Marymount Manhattan College, which had ties to the Archdiocese of New York, was formally dropped as a Catholic institution Thursday, because it intended to give Senator Hillary Clinton an honorary doctoral degree.
The college will no longer be listed in "The Official Catholic Directory," which identifies Catholic institutions.
"The decision to honor one of Congress's most outspoken and strident advocates of abortion rights was just the latest episode in a long history of secularization at Marymount Manhattan College," said Patrick Reilly, president of the Cardinal Newman Society.
Reilly wrote to Edward Cardinal Egan of New York about the college, suggesting "immediate action to prevent scandal in the archdiocese." Reilly said the college's actions defied the "Catholics in Political Life" statement that was approved by the U.S. bishops in 2004.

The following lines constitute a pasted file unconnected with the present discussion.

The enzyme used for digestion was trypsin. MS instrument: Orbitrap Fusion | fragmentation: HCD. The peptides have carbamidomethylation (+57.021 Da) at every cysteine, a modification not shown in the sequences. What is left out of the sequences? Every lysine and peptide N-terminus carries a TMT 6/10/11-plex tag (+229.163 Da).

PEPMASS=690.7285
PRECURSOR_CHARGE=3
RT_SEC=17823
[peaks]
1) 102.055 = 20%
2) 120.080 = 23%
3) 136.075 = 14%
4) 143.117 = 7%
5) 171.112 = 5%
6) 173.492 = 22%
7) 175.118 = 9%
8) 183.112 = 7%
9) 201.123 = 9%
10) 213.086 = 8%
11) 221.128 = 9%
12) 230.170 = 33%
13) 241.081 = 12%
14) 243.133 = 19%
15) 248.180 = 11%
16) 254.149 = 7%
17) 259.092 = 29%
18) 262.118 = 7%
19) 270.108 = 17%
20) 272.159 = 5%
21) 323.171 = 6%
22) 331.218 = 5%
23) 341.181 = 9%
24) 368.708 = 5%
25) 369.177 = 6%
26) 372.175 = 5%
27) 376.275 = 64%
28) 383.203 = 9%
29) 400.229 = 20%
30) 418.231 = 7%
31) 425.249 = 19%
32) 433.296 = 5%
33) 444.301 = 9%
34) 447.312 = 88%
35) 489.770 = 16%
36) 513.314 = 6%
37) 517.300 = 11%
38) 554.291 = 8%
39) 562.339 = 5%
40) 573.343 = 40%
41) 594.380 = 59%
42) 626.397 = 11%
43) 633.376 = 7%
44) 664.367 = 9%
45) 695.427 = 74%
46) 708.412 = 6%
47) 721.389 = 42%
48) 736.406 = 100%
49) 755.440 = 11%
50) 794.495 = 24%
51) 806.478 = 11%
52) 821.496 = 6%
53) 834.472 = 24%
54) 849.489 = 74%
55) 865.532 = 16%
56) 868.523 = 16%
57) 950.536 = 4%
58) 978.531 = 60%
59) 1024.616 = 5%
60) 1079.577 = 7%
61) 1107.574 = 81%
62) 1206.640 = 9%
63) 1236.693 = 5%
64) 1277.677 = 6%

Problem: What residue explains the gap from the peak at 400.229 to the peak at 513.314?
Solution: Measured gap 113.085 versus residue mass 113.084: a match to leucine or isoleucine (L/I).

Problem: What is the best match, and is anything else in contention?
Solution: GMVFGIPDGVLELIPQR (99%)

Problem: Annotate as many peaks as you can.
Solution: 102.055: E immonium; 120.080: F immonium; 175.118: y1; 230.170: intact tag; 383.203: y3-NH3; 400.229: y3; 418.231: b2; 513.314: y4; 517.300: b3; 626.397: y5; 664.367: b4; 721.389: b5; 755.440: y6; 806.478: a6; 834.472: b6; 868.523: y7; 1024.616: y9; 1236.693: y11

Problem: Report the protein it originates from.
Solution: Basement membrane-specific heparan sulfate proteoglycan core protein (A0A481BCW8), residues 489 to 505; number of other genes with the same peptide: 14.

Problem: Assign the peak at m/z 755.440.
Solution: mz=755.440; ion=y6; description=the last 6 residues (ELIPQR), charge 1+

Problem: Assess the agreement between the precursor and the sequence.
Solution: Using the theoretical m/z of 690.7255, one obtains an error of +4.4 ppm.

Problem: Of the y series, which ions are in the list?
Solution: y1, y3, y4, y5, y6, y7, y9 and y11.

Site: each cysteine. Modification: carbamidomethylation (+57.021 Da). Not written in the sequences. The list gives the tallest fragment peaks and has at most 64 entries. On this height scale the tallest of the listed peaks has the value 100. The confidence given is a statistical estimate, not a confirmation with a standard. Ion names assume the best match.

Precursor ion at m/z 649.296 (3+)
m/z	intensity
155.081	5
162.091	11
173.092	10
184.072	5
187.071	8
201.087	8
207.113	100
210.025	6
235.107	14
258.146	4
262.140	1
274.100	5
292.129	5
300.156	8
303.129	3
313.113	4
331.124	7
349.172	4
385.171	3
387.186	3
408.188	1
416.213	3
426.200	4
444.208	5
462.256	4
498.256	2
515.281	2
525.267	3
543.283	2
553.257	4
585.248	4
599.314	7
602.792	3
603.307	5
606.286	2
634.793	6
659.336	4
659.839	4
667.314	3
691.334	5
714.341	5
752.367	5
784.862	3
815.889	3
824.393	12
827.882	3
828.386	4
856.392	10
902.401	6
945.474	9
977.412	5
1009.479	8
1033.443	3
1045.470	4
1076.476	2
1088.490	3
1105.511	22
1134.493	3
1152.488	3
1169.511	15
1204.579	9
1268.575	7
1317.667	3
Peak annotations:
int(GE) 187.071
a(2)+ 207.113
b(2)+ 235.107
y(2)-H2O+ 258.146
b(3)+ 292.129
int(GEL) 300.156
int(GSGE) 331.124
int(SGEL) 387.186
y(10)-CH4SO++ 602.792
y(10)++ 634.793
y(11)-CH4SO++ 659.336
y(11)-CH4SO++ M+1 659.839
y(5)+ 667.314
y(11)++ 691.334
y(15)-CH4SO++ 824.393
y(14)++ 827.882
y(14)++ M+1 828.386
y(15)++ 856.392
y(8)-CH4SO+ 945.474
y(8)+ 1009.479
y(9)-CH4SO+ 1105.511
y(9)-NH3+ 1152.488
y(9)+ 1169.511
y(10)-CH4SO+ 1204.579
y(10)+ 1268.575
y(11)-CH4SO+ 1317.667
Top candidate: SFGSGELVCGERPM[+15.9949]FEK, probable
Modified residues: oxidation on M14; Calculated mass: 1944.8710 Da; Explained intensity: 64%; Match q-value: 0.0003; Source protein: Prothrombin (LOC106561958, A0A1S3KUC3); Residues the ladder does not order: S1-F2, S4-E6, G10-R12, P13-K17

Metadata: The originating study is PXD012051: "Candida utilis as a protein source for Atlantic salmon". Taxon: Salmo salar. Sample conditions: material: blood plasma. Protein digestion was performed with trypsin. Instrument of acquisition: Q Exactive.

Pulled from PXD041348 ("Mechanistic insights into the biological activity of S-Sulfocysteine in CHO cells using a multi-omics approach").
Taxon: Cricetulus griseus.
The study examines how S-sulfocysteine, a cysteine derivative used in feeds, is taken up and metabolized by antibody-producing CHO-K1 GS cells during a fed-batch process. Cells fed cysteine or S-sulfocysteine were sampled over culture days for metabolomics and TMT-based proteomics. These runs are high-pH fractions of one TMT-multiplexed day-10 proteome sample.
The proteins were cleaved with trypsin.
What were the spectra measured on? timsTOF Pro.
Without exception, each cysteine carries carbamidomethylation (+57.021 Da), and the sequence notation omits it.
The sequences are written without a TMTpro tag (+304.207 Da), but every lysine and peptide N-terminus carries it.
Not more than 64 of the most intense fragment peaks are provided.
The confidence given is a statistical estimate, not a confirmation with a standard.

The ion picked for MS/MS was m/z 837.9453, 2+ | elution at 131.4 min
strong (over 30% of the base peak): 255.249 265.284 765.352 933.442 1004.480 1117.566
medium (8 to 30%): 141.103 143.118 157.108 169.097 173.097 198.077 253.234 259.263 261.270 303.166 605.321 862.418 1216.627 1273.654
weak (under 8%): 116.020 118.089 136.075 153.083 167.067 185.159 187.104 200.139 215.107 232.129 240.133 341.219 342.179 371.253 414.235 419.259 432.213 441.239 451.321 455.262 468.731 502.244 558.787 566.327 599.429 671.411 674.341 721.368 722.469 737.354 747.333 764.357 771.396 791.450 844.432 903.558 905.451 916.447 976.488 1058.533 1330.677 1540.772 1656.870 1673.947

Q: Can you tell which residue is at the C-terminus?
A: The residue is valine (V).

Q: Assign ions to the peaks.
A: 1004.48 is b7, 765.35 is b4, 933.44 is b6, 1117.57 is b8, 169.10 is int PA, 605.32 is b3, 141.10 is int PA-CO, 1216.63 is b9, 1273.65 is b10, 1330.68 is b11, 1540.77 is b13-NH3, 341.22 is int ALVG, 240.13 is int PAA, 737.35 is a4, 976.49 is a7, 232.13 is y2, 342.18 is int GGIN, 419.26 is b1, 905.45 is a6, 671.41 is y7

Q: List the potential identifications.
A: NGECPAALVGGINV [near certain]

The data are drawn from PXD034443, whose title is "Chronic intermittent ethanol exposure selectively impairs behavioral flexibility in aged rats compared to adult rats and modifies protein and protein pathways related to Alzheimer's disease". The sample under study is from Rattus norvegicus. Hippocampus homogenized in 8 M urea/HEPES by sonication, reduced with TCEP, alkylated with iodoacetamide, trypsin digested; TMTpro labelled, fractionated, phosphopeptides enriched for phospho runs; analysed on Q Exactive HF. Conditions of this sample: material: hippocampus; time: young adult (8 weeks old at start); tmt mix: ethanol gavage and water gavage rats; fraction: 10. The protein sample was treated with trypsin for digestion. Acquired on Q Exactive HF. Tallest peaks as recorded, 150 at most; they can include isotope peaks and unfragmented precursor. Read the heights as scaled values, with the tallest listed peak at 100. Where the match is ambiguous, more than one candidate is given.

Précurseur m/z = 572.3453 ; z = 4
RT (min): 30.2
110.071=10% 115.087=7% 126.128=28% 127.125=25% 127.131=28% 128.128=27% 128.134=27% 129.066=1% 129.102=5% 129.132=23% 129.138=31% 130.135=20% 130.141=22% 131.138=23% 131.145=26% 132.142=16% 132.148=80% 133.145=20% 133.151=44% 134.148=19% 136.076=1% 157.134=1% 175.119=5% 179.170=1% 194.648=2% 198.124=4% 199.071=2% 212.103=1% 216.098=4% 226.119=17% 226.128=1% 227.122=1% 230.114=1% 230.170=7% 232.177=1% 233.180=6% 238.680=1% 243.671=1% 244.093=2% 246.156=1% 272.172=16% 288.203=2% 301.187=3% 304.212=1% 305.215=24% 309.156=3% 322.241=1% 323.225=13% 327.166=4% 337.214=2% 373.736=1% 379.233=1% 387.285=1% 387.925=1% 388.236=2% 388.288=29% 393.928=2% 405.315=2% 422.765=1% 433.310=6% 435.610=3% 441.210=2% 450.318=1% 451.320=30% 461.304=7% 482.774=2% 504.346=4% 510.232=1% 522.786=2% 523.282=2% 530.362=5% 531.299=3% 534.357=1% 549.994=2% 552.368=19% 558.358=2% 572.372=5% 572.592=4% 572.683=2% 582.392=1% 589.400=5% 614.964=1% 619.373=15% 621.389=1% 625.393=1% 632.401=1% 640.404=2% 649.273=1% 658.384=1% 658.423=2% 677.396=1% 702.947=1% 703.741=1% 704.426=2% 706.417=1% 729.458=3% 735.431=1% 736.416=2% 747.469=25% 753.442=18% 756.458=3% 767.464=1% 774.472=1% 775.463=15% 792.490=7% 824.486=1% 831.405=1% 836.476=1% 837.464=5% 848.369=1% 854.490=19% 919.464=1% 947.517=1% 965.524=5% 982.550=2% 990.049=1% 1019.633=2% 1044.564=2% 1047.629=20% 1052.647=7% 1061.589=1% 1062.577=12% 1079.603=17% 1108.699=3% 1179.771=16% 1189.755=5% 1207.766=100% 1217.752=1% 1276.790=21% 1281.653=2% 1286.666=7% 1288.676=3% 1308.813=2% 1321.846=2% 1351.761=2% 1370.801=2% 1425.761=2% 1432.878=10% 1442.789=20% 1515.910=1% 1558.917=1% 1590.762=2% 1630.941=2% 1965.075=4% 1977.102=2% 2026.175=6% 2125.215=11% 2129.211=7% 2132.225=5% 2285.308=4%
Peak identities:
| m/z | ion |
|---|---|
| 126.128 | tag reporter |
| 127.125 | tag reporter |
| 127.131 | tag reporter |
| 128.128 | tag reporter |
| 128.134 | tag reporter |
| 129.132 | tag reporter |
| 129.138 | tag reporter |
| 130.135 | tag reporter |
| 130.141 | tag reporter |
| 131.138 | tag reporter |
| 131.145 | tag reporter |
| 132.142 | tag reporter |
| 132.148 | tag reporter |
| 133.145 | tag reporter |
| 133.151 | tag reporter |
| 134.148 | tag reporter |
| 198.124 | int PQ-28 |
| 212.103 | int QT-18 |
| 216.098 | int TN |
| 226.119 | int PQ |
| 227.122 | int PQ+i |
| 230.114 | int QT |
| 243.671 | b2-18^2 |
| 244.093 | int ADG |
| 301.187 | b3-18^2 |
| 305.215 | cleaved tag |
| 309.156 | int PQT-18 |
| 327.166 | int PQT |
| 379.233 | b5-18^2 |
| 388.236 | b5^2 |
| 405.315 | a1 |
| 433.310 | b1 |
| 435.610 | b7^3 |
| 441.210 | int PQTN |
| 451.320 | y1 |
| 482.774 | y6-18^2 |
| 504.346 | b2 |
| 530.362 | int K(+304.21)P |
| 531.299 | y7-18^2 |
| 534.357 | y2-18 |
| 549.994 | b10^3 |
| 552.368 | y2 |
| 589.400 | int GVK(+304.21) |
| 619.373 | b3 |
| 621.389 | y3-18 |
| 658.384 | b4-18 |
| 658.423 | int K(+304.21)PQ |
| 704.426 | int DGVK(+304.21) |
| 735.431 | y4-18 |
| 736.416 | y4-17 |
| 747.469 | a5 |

Fania Tavarez, assistant to the vice-president for institutional advancement at the college, confirmed the ruling from the archdiocese. In a prepared statement, Tavarez defended the school as "an independent, non-sectarian, private liberal arts college.” She said students and staff are “very excited” to hear Clinton at the commencement exercises.
This is the fourth time since Pope John Paul II issued "Ex Corde Ecclesiae," the apostolic constitution on Catholic universities, that a bishop has declared a historically Catholic college or university to be no longer Catholic. The 1990 document gives local bishops the responsibility of determining whether colleges can be called "Catholic."
Marist College in Poughkeepsie, N.Y., was declared "no longer Catholic" by Egan in 2003, following a similar protest by the Cardinal Newman Society regarding New York’s Attorney General Elliott Spitzer.